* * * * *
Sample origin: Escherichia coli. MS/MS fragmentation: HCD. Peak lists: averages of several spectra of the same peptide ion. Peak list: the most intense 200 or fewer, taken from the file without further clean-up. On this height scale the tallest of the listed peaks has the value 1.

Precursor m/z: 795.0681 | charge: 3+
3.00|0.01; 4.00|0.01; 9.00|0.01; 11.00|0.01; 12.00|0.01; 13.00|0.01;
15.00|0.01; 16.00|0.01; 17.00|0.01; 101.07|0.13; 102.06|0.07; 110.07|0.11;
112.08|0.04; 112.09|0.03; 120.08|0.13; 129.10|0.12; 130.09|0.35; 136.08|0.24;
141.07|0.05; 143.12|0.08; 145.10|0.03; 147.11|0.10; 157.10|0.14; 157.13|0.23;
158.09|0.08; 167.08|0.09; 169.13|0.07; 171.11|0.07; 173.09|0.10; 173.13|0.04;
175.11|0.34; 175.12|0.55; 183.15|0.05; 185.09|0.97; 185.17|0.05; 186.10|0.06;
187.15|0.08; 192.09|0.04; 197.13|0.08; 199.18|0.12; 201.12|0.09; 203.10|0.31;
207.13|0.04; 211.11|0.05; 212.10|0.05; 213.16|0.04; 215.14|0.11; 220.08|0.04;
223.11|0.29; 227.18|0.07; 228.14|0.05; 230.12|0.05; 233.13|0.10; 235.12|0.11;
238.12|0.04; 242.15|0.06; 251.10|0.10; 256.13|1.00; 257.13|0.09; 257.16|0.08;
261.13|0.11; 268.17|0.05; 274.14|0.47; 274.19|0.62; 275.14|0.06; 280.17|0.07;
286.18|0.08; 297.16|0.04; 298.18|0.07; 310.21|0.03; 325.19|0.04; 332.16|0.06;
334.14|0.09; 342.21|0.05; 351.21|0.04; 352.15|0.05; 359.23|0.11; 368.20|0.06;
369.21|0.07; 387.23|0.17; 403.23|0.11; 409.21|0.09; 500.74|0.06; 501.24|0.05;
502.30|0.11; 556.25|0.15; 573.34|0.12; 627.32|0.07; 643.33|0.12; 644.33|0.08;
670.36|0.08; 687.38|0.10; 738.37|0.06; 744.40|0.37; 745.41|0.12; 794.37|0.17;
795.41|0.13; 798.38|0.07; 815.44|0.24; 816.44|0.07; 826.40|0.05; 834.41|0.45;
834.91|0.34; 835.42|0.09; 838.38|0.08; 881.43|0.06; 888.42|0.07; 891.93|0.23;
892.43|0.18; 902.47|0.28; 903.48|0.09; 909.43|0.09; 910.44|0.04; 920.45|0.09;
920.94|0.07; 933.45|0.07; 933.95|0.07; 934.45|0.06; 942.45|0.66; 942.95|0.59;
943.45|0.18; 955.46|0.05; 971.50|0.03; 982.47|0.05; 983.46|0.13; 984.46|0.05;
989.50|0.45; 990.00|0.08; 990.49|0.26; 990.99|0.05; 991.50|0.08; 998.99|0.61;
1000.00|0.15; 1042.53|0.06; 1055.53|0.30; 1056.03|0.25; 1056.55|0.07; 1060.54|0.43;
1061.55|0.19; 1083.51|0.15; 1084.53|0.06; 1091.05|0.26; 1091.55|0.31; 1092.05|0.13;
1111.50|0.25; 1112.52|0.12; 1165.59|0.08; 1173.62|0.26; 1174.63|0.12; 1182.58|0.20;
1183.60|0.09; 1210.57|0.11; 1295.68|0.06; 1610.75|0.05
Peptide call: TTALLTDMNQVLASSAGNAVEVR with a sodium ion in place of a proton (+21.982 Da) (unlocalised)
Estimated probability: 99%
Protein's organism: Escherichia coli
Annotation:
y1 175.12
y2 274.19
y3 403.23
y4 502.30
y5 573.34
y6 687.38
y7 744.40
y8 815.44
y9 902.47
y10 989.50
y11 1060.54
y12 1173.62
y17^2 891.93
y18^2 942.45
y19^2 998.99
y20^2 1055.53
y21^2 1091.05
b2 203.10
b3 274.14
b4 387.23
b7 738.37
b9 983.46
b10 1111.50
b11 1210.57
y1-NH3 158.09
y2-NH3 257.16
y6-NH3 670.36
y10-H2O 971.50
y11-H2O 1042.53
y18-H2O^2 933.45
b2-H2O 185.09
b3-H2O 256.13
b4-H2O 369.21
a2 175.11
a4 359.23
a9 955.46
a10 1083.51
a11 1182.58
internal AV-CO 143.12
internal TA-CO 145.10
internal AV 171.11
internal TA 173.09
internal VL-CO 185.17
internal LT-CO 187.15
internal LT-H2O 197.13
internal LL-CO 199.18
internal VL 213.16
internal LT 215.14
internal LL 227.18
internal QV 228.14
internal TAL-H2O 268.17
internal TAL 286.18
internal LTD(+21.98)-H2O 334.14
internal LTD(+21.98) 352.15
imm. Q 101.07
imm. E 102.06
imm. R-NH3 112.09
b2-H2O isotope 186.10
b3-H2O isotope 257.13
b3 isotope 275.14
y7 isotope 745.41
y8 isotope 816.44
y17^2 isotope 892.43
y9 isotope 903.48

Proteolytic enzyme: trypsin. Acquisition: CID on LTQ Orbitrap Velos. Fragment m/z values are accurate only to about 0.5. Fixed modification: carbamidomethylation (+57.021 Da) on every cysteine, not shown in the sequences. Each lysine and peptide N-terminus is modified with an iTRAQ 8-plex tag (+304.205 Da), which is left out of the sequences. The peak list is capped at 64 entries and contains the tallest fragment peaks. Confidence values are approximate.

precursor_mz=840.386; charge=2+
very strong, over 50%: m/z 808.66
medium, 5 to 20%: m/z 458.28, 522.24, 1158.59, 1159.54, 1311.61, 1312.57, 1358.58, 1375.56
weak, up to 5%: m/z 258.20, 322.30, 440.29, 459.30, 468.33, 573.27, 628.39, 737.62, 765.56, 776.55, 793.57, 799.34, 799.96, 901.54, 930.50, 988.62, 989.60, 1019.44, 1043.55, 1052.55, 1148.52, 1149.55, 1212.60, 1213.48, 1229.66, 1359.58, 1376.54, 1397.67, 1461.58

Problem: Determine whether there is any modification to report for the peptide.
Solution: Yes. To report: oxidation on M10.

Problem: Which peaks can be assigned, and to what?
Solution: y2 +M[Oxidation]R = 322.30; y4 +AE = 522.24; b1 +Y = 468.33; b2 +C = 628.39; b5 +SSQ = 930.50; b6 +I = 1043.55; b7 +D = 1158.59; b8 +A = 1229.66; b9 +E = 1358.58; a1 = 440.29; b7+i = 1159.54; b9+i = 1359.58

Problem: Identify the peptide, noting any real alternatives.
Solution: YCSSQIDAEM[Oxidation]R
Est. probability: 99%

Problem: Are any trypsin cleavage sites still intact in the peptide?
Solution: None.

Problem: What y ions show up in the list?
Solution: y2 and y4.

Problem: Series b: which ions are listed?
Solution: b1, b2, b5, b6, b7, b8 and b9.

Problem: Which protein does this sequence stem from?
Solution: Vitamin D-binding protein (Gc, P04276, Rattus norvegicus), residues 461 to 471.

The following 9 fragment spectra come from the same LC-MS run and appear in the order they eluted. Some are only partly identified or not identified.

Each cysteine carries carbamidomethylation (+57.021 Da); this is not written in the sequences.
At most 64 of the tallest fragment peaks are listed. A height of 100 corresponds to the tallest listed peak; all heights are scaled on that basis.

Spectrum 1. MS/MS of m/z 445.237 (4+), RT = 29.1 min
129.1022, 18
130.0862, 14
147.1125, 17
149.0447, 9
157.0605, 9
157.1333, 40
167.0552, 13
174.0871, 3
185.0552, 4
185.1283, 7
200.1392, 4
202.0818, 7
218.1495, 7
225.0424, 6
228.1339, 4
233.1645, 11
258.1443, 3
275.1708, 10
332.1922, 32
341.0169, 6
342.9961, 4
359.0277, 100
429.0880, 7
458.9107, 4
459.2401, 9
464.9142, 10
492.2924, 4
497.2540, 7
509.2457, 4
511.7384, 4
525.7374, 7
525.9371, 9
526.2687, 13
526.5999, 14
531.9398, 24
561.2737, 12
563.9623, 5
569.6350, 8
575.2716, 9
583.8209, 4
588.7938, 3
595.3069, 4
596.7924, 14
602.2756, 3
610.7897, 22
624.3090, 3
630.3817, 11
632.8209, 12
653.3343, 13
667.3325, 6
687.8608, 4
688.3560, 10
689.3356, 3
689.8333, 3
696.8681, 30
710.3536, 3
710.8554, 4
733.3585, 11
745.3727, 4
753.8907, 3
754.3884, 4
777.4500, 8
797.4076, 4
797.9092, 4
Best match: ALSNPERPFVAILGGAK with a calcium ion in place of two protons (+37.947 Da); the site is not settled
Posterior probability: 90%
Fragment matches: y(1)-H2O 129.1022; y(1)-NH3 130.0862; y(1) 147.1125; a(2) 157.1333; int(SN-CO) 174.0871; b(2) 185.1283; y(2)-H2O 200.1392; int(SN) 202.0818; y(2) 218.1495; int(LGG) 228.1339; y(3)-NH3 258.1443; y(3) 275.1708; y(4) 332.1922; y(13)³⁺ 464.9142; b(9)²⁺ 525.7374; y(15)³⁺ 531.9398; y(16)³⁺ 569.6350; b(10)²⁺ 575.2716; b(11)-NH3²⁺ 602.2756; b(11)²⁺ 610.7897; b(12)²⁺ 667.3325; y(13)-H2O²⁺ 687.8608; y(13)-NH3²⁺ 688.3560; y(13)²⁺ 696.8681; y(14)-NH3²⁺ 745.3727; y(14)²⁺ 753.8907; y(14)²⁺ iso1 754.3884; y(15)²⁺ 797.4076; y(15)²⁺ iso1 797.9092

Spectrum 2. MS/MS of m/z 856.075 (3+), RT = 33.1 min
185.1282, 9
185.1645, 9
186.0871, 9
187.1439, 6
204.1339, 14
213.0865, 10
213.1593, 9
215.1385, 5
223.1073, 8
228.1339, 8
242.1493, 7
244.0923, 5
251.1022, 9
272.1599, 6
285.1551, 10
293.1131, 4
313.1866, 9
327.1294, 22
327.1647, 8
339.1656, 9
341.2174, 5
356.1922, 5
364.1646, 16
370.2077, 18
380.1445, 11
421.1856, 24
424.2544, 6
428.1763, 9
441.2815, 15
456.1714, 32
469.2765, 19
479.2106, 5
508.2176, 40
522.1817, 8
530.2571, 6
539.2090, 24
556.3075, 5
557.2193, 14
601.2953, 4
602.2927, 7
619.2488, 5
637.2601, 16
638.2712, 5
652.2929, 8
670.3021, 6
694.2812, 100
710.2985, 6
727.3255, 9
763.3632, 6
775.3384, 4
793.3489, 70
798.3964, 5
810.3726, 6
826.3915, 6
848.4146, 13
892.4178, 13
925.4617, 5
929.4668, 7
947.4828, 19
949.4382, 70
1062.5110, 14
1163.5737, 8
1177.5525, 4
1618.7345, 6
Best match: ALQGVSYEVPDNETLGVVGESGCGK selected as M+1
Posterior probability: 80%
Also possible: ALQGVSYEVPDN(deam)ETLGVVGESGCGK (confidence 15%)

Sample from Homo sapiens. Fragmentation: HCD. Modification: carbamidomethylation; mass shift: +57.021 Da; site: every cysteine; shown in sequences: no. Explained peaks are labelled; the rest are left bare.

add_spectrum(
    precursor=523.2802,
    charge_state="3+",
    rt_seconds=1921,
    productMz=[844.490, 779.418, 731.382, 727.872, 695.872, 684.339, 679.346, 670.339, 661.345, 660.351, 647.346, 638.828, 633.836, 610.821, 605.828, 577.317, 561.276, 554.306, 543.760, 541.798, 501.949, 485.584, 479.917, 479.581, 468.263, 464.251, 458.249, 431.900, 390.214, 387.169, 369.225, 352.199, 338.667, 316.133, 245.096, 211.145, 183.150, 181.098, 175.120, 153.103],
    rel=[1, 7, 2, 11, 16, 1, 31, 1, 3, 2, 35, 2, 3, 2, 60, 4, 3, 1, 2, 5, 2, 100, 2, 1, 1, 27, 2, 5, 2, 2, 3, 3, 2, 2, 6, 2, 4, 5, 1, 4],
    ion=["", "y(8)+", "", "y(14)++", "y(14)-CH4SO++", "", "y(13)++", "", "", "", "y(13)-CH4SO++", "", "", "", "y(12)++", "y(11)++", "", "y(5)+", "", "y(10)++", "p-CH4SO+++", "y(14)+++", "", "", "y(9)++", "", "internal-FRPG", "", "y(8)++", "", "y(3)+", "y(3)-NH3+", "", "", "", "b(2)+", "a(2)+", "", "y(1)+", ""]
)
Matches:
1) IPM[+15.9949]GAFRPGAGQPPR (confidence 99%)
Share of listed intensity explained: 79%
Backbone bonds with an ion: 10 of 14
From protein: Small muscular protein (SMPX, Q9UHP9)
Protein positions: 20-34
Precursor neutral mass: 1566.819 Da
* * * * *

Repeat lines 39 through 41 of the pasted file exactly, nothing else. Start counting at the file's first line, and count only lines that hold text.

y7 744.40
y8 815.44
y9 902.47